Brisbane landlords

Why Brisbane rents will rise in 2022 (by heaps)

We don’t usually make bold predictions about the Brisbane real estate market. There’s already enough self-proclaimed “property gurus” foretelling wonderous times ahead for landlords and all property owners.

But for the first time in more than a decade our inner-suburbs have just had 3 consecutive quarters of rent increases, so momentum is building. And there’s some really obvious factors in play for both rental demand and supply, that can only lead to Brisbane rents making a steep climb in 2022.

Here’s what we know:

Brisbane rents outlookQueensland’s interstate migration has spiked during COVID with huge numbers from Victoria and NSW already moving here. The last border closure was felt with immediate impact by our agency’s leasing teamĀ  – tenants planning to move here cancelled their inspections and postponed their shift. So as we bring down the “great wall of Cooloongatta” these lockdown-weary southerners will again be flowing into our rental open homes. There’ll be an immediate catch up in December and January – and then we can only speculate about the interstate and overseas migration that could follow as 2022 rolls on. To us, it seems inevitable the arrival numbers and pursuit of our lifestyle will grow.

In pre-COVID times we had upwards of 70,000 international students living in our inner-city, soaking up huge quantities of rental apartments. While it will no doubt take time for their numbers to again flourish, they’re coming back. In 2020 Brisbane also had large numbers of apartments added to our rental supply as short-stay tourists and corporate travelers vacated. With reopened borders these apartments will again be withdrawn from the permanent tenant market and put back into serviced apartment/hotel supply. The CBD and St Lucia and their immediate surrounds will see these changes first.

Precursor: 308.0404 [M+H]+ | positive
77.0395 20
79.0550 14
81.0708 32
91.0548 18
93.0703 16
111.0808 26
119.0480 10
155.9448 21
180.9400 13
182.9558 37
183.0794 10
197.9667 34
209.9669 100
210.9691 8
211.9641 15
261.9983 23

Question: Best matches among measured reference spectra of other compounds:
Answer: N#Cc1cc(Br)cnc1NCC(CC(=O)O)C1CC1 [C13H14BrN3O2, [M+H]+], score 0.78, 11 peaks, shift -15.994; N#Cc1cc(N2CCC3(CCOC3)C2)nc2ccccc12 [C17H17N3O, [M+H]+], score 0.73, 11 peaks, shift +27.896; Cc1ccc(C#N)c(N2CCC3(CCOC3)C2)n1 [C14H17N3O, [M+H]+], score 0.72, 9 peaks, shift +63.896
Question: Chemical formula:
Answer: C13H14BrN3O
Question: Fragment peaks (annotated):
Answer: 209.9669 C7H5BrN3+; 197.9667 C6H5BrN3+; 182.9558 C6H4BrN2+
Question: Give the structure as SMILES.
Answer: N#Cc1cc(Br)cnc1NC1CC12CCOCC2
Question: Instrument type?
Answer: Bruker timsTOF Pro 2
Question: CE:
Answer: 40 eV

Over the past 12 months many Brisbane tenants have become first home owners, taking advantage of affordable Brisbane prices and attractive borrowing conditions and incentives. This is now changing with the latest APRA changes to debt servicing assessment hitting this buyer group hardest, and many homes are now priced out of their reach. Many would-be buyers will unfortunately remain as deposit-saving tenants.

Despite the impact of COVID Brisbane rents have just recorded one of their strongest growth years on record. Inner-city rents rose 6% and our rental pool shrank. Before students, interstate migrants and travelers could return, we have already seen a market firmly on the up. Brisbane’s vacancy rate is at near record lows and our rental supply will only look weaker as 2022 progresses.

There’s very limited supply of new dwellings on the horizon, especially in our inner city. Gun-shy from the (remarkably short-lived) oversupply of projects in 2015 to 2018, developers have been caught flat-footed by this new surge in demand. Many pivoted to larger apartments in recent years, focused on the owner-occupier market and ignoring the more affordable investor/rental sector. No-one predicted such a quick return of tenant demand.

Some new projects are underway. But the long lead times for apartment buildings – upwards of 2 years – means they can only add to our supply in any meaningful numbers from 2023 onwards.

Brisbane rents 2011 to 2021One other change we’ve seen in 2021 – property managers are again learning how to negotiate an increase to Brisbane rents for tenants staying on with lease renewals. In 2011 a 2 bed apartment in our inner city rented for a median $470/week and a year ago we were back to that same mark. It’s only this year returned to $500. Landlords, keen to retain tenants in tougher markets, have had to make do with minimal increases to rents and many of their untrained agents have not sought, or known how to gain, improved rents. In 2022 a rising market will take all/most tenancies with it.

Queensland has new tenancy legislation and it’s not popular with landlords. While the vast majority will adapt and stick it out, many say these new erosions of property ownership rights are the final straw, and they’ll be selling up. It’s the best sales market for them since 2007. Investors have a choice where they put their money and with a significant shift toward tenants’ rights, we will lose landlords and rental homes at a time the market can least afford to.

And there’s one final risk to the supply of rental homes in early 2022: New smoke alarms laws kick in from January 1st and any property without the upgraded, interconnected alarms cannot be offered for rent. Existing tenancies can’t be extended with a new term and landlords face a fine for breaching these requirements. One of the large smoke alarm companies estimates some 25% of Queensland rental homes remain non-compliant – with just 7 weeks to go!

We can’t remember a time in Brisbane when there’s been such a strong and sharp rise in tenant demand, with such a low base of vacancies, and no foreseeable increase to rental housing supply. Supply will improve but it will take some time.

In the meantime many landlords are being rewarded for their long patience.